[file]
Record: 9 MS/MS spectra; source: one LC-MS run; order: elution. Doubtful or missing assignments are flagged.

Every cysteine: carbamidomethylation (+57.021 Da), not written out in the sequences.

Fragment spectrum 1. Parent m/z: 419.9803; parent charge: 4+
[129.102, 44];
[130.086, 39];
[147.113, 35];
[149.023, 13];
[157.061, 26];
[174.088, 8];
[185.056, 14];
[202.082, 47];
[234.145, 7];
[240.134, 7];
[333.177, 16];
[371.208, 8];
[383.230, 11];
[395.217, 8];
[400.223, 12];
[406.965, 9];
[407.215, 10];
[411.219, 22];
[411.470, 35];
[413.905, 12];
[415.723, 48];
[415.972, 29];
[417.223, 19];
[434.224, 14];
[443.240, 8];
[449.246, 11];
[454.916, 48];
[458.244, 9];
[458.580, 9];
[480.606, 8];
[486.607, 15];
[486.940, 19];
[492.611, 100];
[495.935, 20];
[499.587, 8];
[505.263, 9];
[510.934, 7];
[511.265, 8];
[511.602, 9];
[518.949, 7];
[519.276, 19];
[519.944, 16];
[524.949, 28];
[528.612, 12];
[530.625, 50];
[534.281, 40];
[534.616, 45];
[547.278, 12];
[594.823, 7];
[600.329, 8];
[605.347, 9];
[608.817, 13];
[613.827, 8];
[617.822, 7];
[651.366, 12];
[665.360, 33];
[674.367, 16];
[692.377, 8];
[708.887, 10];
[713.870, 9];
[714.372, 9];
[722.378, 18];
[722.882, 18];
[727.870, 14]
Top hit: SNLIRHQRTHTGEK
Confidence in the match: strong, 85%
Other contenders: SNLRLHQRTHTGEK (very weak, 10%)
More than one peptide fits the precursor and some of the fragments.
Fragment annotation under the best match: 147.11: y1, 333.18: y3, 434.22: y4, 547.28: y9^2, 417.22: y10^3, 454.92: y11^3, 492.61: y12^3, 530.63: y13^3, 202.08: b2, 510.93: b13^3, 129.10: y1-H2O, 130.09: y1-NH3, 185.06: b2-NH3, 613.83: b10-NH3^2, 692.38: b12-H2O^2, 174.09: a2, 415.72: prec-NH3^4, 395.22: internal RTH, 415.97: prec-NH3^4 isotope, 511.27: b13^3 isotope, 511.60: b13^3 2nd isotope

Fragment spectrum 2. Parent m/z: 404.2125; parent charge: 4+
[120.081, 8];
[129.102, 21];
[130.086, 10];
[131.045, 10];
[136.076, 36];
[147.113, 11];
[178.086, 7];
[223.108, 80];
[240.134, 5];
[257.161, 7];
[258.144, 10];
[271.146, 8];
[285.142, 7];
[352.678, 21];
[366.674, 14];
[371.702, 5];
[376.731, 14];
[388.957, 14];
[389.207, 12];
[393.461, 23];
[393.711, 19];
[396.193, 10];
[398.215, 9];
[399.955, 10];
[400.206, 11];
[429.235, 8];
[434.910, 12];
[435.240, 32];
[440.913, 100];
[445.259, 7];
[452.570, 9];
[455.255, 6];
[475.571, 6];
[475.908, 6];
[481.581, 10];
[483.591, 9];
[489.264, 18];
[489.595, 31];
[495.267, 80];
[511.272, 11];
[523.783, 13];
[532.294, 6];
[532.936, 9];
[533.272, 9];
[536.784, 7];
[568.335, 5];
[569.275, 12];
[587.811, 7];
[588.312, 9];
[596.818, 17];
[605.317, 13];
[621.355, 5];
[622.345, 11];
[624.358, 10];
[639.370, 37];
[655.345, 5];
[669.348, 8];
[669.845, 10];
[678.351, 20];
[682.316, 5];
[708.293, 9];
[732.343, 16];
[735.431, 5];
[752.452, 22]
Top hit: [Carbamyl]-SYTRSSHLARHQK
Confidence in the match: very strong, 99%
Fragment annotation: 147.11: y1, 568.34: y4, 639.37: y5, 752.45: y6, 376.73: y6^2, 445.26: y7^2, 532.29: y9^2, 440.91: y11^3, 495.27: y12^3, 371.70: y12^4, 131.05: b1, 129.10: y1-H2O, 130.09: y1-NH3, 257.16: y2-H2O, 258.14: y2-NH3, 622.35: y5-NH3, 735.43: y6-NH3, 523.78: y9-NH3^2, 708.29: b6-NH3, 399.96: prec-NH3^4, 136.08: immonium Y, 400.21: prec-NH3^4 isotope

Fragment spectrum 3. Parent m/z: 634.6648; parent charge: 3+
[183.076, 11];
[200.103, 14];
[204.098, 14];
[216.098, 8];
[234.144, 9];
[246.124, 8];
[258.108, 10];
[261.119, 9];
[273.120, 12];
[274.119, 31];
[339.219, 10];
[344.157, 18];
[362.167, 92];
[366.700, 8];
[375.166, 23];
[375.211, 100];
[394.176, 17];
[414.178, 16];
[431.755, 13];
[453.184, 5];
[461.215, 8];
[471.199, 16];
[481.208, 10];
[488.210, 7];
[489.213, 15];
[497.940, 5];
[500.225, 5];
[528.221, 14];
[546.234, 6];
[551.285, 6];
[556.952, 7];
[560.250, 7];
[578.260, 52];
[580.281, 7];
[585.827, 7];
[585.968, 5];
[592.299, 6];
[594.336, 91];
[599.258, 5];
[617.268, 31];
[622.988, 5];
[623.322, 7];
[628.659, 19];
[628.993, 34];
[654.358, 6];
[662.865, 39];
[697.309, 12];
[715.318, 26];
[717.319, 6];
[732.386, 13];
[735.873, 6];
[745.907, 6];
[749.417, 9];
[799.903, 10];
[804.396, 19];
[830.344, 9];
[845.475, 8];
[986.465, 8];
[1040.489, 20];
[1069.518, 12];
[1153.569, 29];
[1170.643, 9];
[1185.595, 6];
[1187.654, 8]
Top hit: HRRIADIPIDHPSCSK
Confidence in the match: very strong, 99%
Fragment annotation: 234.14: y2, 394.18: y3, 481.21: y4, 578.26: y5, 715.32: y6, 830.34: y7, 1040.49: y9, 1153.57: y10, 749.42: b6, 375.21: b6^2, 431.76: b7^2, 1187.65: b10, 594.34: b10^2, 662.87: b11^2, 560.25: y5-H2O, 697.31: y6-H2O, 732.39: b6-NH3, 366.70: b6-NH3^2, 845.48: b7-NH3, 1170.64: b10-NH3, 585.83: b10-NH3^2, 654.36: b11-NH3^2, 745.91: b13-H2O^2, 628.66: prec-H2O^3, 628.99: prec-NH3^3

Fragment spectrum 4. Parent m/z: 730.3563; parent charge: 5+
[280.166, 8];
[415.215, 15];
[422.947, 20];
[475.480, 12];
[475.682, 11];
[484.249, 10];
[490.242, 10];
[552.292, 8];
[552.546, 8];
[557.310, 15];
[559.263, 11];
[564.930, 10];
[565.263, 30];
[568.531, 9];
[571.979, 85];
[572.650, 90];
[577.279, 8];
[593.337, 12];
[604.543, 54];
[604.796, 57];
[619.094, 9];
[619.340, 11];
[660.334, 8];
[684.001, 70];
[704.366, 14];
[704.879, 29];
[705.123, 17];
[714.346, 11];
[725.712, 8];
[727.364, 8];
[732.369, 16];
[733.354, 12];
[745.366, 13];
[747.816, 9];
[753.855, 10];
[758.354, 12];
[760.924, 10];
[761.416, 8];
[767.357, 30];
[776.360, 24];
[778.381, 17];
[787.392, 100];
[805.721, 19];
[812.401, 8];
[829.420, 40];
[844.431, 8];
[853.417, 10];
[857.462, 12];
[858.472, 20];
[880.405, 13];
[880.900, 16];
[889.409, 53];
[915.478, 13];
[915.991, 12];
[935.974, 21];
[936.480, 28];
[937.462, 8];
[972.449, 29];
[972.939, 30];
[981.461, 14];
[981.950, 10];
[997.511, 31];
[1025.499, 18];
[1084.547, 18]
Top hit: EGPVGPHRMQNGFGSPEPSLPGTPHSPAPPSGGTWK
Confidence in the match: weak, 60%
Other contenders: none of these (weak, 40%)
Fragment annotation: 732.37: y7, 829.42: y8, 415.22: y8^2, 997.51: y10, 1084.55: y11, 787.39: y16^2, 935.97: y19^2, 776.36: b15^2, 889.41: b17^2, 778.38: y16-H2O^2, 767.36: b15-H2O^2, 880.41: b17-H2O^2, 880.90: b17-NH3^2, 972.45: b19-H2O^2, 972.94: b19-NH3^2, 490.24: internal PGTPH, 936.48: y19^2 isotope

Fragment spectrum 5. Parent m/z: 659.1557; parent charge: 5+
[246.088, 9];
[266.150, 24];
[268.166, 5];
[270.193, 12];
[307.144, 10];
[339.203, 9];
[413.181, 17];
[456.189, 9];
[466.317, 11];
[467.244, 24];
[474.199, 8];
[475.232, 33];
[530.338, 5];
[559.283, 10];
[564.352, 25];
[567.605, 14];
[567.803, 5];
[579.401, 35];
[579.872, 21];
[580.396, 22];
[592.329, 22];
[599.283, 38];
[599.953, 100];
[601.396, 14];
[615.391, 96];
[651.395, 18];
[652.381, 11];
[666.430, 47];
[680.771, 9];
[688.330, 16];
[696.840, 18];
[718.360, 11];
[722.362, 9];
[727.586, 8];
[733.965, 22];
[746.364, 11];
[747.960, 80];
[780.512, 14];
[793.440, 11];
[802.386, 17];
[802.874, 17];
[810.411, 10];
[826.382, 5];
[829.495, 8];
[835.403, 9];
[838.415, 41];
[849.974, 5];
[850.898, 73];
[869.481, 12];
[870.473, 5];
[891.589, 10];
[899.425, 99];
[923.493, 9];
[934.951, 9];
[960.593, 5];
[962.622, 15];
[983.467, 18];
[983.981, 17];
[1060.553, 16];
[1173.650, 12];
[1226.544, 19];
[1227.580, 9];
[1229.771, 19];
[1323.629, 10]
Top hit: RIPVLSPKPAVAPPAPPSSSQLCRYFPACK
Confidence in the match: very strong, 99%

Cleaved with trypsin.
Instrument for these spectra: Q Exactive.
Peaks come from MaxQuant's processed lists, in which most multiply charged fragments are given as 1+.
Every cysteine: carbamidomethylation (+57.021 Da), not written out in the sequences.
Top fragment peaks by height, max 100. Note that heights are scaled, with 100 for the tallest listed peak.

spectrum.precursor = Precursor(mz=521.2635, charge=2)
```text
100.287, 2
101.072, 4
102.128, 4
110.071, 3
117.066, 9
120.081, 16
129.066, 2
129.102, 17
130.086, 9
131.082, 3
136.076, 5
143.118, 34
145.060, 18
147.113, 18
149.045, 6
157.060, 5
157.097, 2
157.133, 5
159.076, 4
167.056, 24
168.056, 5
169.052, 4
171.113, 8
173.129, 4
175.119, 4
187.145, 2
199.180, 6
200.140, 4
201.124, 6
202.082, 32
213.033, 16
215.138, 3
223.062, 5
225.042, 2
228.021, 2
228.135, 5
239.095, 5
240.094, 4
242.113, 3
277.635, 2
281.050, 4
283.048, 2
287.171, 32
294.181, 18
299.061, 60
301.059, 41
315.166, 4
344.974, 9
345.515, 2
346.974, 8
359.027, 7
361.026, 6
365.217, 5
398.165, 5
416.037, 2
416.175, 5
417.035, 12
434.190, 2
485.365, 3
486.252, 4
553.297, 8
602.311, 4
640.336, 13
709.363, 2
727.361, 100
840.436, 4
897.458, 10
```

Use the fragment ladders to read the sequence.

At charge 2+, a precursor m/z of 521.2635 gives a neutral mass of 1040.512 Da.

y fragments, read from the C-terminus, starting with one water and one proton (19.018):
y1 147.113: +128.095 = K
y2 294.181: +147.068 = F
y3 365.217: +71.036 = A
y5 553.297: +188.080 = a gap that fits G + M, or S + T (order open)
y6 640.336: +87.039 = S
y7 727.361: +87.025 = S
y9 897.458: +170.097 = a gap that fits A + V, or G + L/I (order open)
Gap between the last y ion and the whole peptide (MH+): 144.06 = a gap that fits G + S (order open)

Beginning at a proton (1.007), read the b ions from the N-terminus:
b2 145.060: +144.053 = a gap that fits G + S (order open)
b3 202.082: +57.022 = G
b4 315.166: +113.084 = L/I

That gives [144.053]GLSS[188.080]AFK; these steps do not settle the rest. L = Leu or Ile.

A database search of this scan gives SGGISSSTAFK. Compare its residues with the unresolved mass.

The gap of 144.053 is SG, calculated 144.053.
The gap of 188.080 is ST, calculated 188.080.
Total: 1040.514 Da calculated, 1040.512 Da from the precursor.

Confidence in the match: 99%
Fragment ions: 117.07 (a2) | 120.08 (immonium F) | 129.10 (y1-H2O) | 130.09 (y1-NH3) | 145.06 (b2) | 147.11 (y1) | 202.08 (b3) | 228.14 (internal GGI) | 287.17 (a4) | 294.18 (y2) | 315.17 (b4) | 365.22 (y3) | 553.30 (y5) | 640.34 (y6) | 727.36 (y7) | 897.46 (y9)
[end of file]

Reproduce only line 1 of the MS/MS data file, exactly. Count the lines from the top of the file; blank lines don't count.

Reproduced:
Record: 9 MS/MS spectra; source: one LC-MS run; order: elution. Doubtful or missing assignments are flagged.